Easson believes that his own team, along with the other three, are showing signs of catching up on the big two. But he is realistic enough to acknowledge that there is still some way to go before all six of the contenders will be competing on something akin to a level playing field.

“I don’t benchmark ourselves against France and England just yet,” he said. “They are in the top three in the world for a reason and they are probably five, six, seven years ahead in terms of professionalism. I think professionalism will take another two or three years to really grab hold. We’re seeing shoots of that now, but those teams are probably five or six years ahead. 

“We do benchmark performances, so you can see the difference in our performances against those teams. It’s great for a team like Scotland who are progressing to play against the best in the world because that pushes you on to the next level. It’s exciting to play against those teams.

“Do we talk about those teams? No. Do we worry about ourselves? Yes. 

“Do we want to progress in terms of our performances? Yes. The big target for this Six Nations would be to continue moving the performances in the same direction that we’ve seen for the last six or seven games.”  

Wales (v Scotland at Cardiff Arms Park, Saturday 4.45pm, live on BBC 2 and the iPlayer)): Jenny Hesketh; Jasmine Joyce, Hannah Jones, Kerin Lake, Nel Metcalfe; Lleucu George, Keira Bevan; Gwenllian Pyrs, Kelsey Jones, Sisilia Tuipulotu, Natalia John, Abbie Fleming, Alisha Butchers, Alex Callender, Bethan Lewis. Replacements: Carys Phillips, Abbey Constable, Donna Rose, Georgia Evans, Kate Williams, Sian Jones, Niamh Terry, Carys Cox.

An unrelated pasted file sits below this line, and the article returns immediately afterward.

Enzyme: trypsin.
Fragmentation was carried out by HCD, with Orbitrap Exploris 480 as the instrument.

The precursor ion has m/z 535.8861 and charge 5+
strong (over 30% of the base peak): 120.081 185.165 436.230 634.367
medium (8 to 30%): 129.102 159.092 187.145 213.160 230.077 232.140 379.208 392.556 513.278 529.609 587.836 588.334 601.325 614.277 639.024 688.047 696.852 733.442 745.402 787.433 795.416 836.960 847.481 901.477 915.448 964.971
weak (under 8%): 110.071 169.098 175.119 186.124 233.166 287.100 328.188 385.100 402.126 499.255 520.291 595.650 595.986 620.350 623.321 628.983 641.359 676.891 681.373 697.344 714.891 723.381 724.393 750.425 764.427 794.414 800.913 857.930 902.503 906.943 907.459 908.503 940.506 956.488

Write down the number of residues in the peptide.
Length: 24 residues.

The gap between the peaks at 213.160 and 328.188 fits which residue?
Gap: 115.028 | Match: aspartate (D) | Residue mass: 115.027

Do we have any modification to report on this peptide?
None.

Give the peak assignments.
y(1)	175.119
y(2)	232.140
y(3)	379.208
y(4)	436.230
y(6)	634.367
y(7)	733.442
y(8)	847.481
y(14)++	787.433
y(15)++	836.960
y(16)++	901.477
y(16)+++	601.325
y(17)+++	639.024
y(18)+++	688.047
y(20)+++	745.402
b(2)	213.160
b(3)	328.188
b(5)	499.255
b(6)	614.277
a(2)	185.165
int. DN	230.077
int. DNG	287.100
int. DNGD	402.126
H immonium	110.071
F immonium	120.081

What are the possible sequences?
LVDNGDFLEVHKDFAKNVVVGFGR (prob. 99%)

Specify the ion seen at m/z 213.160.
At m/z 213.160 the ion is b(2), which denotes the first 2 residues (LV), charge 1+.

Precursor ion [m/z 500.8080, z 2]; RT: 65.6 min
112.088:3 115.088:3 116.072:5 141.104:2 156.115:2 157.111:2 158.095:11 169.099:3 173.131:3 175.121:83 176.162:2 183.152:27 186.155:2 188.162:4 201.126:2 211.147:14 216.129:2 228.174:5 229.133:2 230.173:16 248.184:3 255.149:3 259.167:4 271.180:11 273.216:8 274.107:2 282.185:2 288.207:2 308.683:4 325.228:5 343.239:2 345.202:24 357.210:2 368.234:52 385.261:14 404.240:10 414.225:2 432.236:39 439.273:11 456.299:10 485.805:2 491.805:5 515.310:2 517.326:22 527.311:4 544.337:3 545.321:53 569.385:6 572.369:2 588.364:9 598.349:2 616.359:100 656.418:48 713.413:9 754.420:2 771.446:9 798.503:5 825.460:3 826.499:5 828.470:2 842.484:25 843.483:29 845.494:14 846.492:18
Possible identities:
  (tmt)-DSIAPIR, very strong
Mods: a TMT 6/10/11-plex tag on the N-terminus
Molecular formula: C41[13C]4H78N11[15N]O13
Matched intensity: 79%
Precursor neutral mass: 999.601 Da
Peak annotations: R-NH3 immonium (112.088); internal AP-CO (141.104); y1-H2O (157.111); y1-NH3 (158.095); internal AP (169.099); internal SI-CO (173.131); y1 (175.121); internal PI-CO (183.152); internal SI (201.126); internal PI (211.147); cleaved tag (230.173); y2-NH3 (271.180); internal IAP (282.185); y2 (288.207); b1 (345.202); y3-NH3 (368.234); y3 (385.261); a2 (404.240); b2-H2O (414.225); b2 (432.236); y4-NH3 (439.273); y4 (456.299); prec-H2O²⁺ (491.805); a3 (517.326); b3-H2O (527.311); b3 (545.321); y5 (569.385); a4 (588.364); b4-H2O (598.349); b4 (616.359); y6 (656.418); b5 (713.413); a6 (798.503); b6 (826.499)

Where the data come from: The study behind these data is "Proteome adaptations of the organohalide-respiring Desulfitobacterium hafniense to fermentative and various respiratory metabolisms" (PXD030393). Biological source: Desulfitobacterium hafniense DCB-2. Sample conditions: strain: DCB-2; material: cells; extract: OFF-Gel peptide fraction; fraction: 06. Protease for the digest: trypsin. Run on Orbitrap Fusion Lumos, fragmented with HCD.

Scotland: Meryl Smith; Rhona Lloyd, Emma Orr, Lisa Thomson, Coreen Grant; Helen Nelson, Caity Mattinson; Leah Bartlett, Lana Skeldon, Christine Belisle, Emma Wassell, Sarah Bonar, Rachel Malcolm, Alex Stewart, Evie Gallagher. Replacements: Elis Martin, Molly Wright, Elliann Clarke, Eva Donaldson, Louise McMillan, Mairi McDonald, Shona Campbell, Chloe Rollie.

Referee: Clara Munarini (Italy).

About Stuart Bathgate 1387 Articles
Stuart has been the rugby correspondent for both The Scotsman and The Herald, and was also The Scotsman’s chief sports writer for 14 years from 2000.


    • But we’ve scored two brilliant tries and Helen Nelson has kicked brilliantly. A win against a team higher in the world rankings

  1. The team have had an outstanding run of success, beating Italy one place above them in world rankings and the 3 teams directly below them in world rankings, let’s not belittle that run of results. Wales two places above them should win on form but victory tomorrow would be massive as the team strives to continue to improve. Good luck ladies.

    • Not to mention that one of the reasons those teams are below Scotland is because Scotland beat them. Scotland were 11th at the start of this run, below USA, Ireland and Japan.